LABOUR’S Ian Murray has insisted he is not trying to undermine party boss Richard Leonard.

The former shadow secretary of state for Scotland has joined forces with Kezia Dugdale and MEP Catherine Stihler to form Scottish Labour for the Single Market.

The group takes a different approach to Brexit than Leonard and Jeremy Corbyn and has been set up to “fight for the party to support permanent UK membership of the European single market and customs union”.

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Labour’s party faithful gather in Dundee this weekend for their annual spring conference, but just one hour, early on Sunday morning, has been spared to debate Brexit.

And a fair chunk of that hour will be given over to Neil Findlay, the veteran left winger, who is loyal to Leonard and Jeremy Corbyn.

Anti-Brexit insiders fear dissenting voices might struggle to be heard, despite 10 of Scotland’s 73 constituency Labour parties submitting motions backing permanent single market membership.

Murray expressed his frustration with Corbyn during an interview with Radio Scotland yesterday, but insisted the new group was about Brexit and not the leadership of the Labour Party.

Speaking on BBC’s Good Morning Scotland programme, Murray said: “It’s very difficult as the EU keeps saying to have your cake and eat it and that’s what the Prime Minster and the leader of the opposition seem to want to do.”

While he welcomed Corbyn’s recent announcement that Labour would seek to form a new UK-EU customs union to ensure tariff-free trade after Brexit, he pointed out that the EU has made clear it will not negotiate a bespoke deal for the customs union.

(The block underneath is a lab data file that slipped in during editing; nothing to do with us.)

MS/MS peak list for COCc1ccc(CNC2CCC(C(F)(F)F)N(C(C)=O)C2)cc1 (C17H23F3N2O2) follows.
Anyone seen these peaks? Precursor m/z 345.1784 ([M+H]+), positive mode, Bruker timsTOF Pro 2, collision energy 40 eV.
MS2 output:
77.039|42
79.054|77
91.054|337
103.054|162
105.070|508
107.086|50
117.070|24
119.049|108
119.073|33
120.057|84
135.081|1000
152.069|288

Murray said: “The single market and the customs union is quite clearly the only way you can resolve some of these issues.”

He added: “It’s got absolutely nothing to do with the leadership of the UK or the Scottish Labour parties ... It’s an attempt by the grassroots of the Labour Party to come together and the tell the leadership of the Labour Party that the least worst option for the country of leaving the European Union is to stay in the single market and the customs union.”

The row overshadowed new research from the group showing that a hard Brexit would immediately cost an average worker in Scotland £116-a-year.

The analysis, conducted by anti-Brexit campaign group Open Britain, is based on annual and cumulative losses in salary based on the UK Government’s projection that the economy in Scotland will forego 0.5 per cent annual GDP growth with a hard “no deal” Brexit.

That means by 2027, they say, 10 years after the referendum, the average Scot would lose £873 a year, a cumulative lose of £3408 over the decade.

The LibDems welcomed the report. Tavish Scott said: “Labour politicians speaking sense on Brexit is good news. We want more of Ian Murray making a good case for the single market and less of Jeremy Corbyn.”

Scottish Tory deputy leader Jackson Carlaw said: “This campaign group, set up by Kezia Dugdale, is more about Scottish Labour’s internal splits than it is about facing up to the challenges and opportunities of Brexit.

“With today’s copybook exercise in doom-mongering, it’s clear that Ms Dugdale’s new career as Nicola Sturgeon’s apprentice is coming along splendidly.”